A: Would you like to try some pizza? B: Mm, it tastes good.

In the above example, clearly B has tasted the pizza, I am wondering why B says "It tastes good" rather than "It tasted good" since the action happened in the past. Or is it because B is stating the present status of the pizza? If so, does "It tasted good" make sense?

  • 4
    In a very technical sense, yes, the action happened in the past: B put the pizza in his mouth, chewed it, and swallowed it, and now that is done. But there is still more pizza, right? So he's making a statement about the qualities of the pizza, not about the way the pizza tasted in his mouth at the moment he was eating it.
    – stangdon
    Commented Feb 12, 2016 at 16:50

6 Answers 6


While eating a pizza, one would say

it tastes good

present and continuous tense since the pizza is still being eaten

One could also say

That first bite tasted good

since the first bite was already finished.

After the pizza is finished, one would say

It tasted good

simple past is appropriate.

  • 2
    I think you haven't gone far enough—for a comprehensive answer, there needs to be a discussion of why English often uses the present tense for something that can appear to have occurred in the past. For example, a non-native might say "I liked it!" when a native might say "I like it!" The difference is about state vs. action, which you haven't elucidated at all. Consider, Q: "Did you like the cake's taste?" A: "It tastes good!" actually makes sense, even though A: switches from the particular act of tasting to the global/persistent quality/ state of the particular shop's cake's taste.
    – ErikE
    Commented Feb 12, 2016 at 20:03
  • There is a sense, in state concept expression in English, of the statement's truth extending into the future: "It tastes good" allows as how the taste of that particular pizza, or even that kind of pizza, or maybe any pizza at all, or even just a class of food such as Italian (or whatever the contextual cues indicate is the context), is good and generally liked by the speaker. Switching to simple past is not incorrect, but it has a different meaning than the present tense, spoken after the fact.
    – ErikE
    Commented Feb 12, 2016 at 20:06
  • 1
    The "state" form may also be applied in cases where it describes continuing expectations: saying the pizza at Joe's Pizza Emporium tastes really good" doesn't necessarily mean that one is eating it at the moment, but rather that the place is in the habit of serving tasty pizza.
    – supercat
    Commented Feb 13, 2016 at 3:37

it tastes good describes a state.
The simple form with this verb is used since it's a state verb.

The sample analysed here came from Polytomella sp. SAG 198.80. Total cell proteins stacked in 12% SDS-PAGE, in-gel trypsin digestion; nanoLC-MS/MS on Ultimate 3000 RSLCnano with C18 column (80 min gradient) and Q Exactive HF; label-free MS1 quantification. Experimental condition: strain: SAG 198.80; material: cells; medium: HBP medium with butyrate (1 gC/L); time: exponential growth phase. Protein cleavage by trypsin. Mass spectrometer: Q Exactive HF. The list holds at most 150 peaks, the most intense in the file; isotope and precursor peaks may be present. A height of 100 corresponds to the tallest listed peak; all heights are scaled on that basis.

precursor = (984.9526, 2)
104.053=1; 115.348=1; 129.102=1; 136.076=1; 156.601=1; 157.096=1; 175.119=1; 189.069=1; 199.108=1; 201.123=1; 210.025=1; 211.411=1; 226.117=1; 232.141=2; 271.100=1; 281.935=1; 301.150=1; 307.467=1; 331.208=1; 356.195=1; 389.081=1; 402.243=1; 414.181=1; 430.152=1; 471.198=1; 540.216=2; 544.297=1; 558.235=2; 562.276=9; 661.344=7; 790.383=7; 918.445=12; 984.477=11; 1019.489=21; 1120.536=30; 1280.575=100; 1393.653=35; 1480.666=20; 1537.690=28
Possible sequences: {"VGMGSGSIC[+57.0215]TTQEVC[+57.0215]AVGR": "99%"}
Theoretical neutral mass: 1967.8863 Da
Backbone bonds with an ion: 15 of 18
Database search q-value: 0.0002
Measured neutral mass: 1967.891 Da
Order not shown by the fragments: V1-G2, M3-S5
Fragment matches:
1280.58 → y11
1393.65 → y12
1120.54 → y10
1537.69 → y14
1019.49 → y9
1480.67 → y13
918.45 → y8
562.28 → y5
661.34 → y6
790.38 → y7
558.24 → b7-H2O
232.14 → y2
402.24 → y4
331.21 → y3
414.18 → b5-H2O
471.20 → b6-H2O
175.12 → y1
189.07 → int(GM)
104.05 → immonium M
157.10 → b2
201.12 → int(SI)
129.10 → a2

We can't use a continuous form since it doesn't describe an action. For instance, it's tasting good.

However, if you want to add a dynamic sense, you can say I'm tasting the pizza.

Saying it tasted good means the action was completed in the past and no relevance with the present is made.

  • The next time I am eating pizza, I will be sure to declare, "My friends, I am tasting the pizza!"
    – Jason C
    Commented Feb 12, 2016 at 19:37

"It tastes good"

tastes: present simple. It always tastes good.

"It tasted good"

tasted: past tense. It tasted good in the past.

Possible scenarios

"I bought pizza again, because last time I bought it it tasted good. However, this time I did not like it."

"I didn't buy pizza, because pizza tastes good, but ice-cream tastes better!"


"Tastes" is third person present tense while "tasted" is past tense.

Two scenarios for the present tense:

1) You are currently eating a pizza: "This pizza tastes good."

2) You are commenting on how you presently feel about pizza in general: "Do you like pizza?" "Yes, pizza tastes good."

But in cases that refer to an event that obviously happened in the past and is no longer occurring: "The pizza I ate yesterday tasted good." or "The pizza I just ate tasted good."


English permits both, with a very tiny shade of meaning difference. If you used one when the other was "better," you'd typically get away with it.

From the most technical approach possible, one might have to say "It tasted good," because the act of eating occurred in the past, and that's technically when the tasting occurred. However, there are a few reasons we might use the present tense anyway.

The first reason is if we wanted to draw attention to the fact that there's still pizza. If you started with a whole pizza and ate two slices, you might say "It tastes good." You could do this because you are actually talking about the pizza as a whole, and inferring the whole pizza is good because the two slices you ate were good.

There is also another usage that I see but don't have any references for. I'll leave it to the comments and voting to see if it is reasonable. I have noticed that native English speakers will often use the present tense when describing things associated with a past event if the emotional content of the event is still fresh. If you just ate two slices of the best pizza you ever had, and have this huge satisfied grin on your face, you might reply with "It tastes good" because that taste is still lingering in your mind.

We see a similar pattern with pain. If you had a nasty breakup, and someone asked you how you felt about it, you might say "It hurt." Doing so would imply that it hurt back then, but you're over it now. You also might reply in the present with, "It hurts." That would imply that the emotional content of that breakup is still lingering in your mind, hurting you to the present day.


It is implied that the speaker is talking generally about pizza, not a specific instance. Imagine if he said this:

Mmmm, in general, it tastes good.


Mmmm, in general, it tasted good. -- Doesn't make sense when talking generally.

Hope it helps.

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